Los Angeles is the melting pot of the west coast and the center of California’s arts and music scene. Your trip to California should undoubtedly include an exploration of this culture.
When you visit LA, you will see signs denoting ethnic neighborhoods celebrating its cultures. There are the largest Korean, Thai, Mexican, Iranian, and El Salvadorian communities outside their countries of origin. Over half of Los Angeles’ population is Latino.
Los Angeles is the birthplace and the brightest star of the motion picture industry. It also boasts the most museums per person than anywhere else in the year.
CheapOair has a new YouTube video series called “Things to Do In…” which highlights unique and authentic experiences available at their destinations. In celebration of this service, they have sponsored me to share my own list of cultural things to do in Los Angeles. Since I grew up just a short distance away and still visit at least once a year, I have spent a lot of time exploring Los Angeles. I love sharing these experiences that have been part of my life with my teenage sons, and I’m glad to share them with you.
After you are done reading, be sure to check out CheapOair‘s Things to Do in Los Angeles on YouTube, starring “The CheapOair Travel Guy” Beau Rials. There you can follow CheapOair’s social channels and be the first to see their new videos. Then you will also have the opportunity to be the first to know about their upcoming contests!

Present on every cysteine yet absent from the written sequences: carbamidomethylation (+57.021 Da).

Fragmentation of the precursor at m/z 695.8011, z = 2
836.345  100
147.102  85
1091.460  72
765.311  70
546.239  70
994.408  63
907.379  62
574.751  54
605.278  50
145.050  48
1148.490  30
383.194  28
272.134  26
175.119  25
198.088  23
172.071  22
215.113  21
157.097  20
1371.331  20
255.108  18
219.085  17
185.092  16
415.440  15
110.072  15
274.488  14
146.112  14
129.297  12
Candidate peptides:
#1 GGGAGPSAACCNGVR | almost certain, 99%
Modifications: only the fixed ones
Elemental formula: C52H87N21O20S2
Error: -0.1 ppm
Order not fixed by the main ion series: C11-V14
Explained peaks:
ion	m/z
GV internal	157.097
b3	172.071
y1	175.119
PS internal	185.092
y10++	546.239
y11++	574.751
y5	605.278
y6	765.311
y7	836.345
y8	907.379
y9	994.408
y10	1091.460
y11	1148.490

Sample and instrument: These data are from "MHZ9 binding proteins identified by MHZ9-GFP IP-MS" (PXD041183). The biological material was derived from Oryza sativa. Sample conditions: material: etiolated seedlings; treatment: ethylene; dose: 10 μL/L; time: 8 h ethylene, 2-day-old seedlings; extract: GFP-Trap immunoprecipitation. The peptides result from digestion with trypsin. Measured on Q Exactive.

Table of Contents
Here’s my list of the cultural activities I love to do in LA…
1) Visit Olvera Street
125 Paseo de la Plaza, Los Angeles
The best place to experience Mexican culture in LA is Olvera Street, an authentic recreation of a paseo. It is the closest I have felt in the US to one of my favorite spots in Cancun, Mexico, Parque las Palapas, which is an off-the-beaten tourist path. On Olvera Street, you will not only shop for Mexican goods and eat delicious foods, but also tour the oldest residence in Los Angeles, Avila Adobe.
2) Visit a Mission
15151 San Fernando Mission Blvd, Mission Hills
The first Europeans to settle in California were Spaniards, who built a mission system on California’s coast. Visiting a mission is the perfect way to learn about the history of early California. Established in 1797, Mission San Fernando Rey de España now functions as a museum. To learn more about California’s mission history, read about my time in San Juan Capistrano.